E. 21st Century Distribution Grid:
$20 billion for utility upgrades to support EV infrastructure buildout via state governments and/or to utilities directly.
$10 billion for solar, storage and solar+storage distributed energy installations via utilities, transit agencies, and local and state governments, with priority for tying to charging for public use for resiliency in times of wildfires, extreme weather events, and other disasters.
$10 billion for multifamily and commercial charging, solar and storage. Support for commissioning and retrofitting of existing buildings to include more onsite grid and panel capacity upgrades be more energy efficient through on-site generation, storage and EV charging.
F. Low-Income Customer Assistance:
a. $4 billion for support for the Low-Income Home Energy Assistance Program (LIHEAP). As Congress provides support for growth in clean transportation and energy, it is vital that all Americans continue to have access to affordable electricity. The current COVID-19 pandemic has forced more than 16 million Americans out of the workforce and into unemployment. This recent surge is straining LIHEAP. In addition to the assistance programs provided directly by utilities, LIHEAP provides short-term assistance to the most vulnerable Americans in paying their utility bills. Having access to affordable energy has never been more critical and Congress should help struggling Americans by including an additional $4.3 billion in LIHEAP funding, which would assist approximately over 11 million households.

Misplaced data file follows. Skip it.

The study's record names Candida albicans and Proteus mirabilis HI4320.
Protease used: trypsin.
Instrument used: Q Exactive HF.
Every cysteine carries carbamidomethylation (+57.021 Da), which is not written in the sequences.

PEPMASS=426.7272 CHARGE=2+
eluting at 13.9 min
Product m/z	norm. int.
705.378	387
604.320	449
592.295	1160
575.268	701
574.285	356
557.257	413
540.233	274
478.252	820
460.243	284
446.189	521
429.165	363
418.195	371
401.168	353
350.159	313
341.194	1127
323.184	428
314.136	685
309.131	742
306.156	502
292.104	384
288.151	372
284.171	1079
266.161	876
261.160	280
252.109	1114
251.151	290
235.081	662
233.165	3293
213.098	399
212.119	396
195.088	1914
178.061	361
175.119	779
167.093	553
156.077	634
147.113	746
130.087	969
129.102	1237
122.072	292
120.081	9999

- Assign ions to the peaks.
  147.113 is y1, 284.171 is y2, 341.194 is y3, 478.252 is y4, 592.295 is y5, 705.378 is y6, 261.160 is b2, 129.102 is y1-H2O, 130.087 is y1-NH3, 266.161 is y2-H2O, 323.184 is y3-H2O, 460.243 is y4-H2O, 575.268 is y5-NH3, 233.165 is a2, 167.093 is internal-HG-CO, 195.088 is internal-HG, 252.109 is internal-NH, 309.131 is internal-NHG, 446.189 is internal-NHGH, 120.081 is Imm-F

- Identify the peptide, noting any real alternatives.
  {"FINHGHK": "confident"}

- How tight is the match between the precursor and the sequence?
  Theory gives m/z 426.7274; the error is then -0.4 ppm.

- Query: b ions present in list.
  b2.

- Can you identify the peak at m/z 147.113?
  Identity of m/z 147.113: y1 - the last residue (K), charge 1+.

b. We also support additional funding for the U.S. Department of Energy’s (DOE) Weatherization Assistance Program, which reduces energy costs for low-income households by increasing the energy efficiency of the homes while ensuring the resident’s health and safety. Such programs are important to reducing energy demand while adding EV infrastructure to affordable housing and multi-unit dwellings.